Q. One of the things that absolutely shocked the anthropologists about Gobeckli Tepe in Turkey is that here was evidence of religion at a high place, which dated possibly even to 10,000 B.C. and preceded village life and sustained agriculture. The German book on the site is called ‘The First Temple’. The usual secular anthropology theory was that religion came along after village life and sedentary existence due to agriculture having begun. This site suggests the reverse. That human beings were practicing religion before organized civilization. This is why I earlier asked you about evidence of religion amongst all those human-like creatures. Is there any? If not why should we think they had the capacity for relationship with God or their gods made possible by being ‘in the image and likeness’?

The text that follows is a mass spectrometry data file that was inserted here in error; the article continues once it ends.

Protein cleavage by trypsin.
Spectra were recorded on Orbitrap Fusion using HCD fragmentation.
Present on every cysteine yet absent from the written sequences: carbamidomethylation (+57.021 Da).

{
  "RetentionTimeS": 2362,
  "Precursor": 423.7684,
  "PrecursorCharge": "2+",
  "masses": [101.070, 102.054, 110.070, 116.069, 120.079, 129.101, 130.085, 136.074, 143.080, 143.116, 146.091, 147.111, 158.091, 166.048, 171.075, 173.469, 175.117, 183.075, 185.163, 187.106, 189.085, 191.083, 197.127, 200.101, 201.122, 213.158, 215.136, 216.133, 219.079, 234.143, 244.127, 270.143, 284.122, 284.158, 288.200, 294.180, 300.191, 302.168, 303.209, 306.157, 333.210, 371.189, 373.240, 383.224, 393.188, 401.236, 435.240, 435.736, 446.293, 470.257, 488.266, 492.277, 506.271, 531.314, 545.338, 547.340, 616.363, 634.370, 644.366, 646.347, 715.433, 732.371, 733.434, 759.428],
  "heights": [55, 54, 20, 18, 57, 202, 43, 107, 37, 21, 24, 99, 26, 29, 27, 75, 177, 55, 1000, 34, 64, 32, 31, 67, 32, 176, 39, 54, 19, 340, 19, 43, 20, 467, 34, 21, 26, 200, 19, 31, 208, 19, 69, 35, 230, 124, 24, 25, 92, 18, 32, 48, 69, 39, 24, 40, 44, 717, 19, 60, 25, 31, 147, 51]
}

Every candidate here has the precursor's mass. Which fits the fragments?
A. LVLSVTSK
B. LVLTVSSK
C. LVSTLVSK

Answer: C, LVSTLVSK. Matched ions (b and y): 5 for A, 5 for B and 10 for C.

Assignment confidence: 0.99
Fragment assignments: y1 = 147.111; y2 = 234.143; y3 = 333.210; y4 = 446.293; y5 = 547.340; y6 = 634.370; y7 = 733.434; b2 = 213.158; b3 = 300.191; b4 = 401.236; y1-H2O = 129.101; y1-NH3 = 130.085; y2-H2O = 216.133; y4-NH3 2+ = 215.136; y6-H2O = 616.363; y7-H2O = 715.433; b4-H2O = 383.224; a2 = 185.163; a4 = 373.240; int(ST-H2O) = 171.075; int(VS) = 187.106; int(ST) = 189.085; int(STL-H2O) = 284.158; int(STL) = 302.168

A. Thank you for sharing that! It is difficult to find archaeological signatures of religious belief apart from the construction of temples, which prehistoric man could not build. But the evidence for ritual burial of the dead among Neanderthals and the strange constructions in Bruniquel Cave, which could have served as altars, is at least consistent with primitive religious beliefs. The beautiful cave paintings could also have served some sort of religious function for the hunters. This is an area which invites further exploration.